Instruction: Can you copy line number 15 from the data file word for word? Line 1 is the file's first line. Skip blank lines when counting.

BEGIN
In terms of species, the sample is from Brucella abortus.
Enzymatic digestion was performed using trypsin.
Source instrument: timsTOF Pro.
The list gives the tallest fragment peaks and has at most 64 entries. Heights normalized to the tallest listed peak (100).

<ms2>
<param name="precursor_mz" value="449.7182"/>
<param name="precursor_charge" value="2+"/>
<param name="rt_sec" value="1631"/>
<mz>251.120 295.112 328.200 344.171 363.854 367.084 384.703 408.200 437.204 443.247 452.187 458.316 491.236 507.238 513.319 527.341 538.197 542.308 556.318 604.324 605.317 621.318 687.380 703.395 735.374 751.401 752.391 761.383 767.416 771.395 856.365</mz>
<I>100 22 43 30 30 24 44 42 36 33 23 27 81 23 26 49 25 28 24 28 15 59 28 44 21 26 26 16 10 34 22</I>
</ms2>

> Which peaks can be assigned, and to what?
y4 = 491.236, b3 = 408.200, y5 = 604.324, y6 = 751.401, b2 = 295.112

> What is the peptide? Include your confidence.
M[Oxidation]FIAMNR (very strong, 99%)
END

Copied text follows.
M[Oxidation]FIAMNR (very strong, 99%)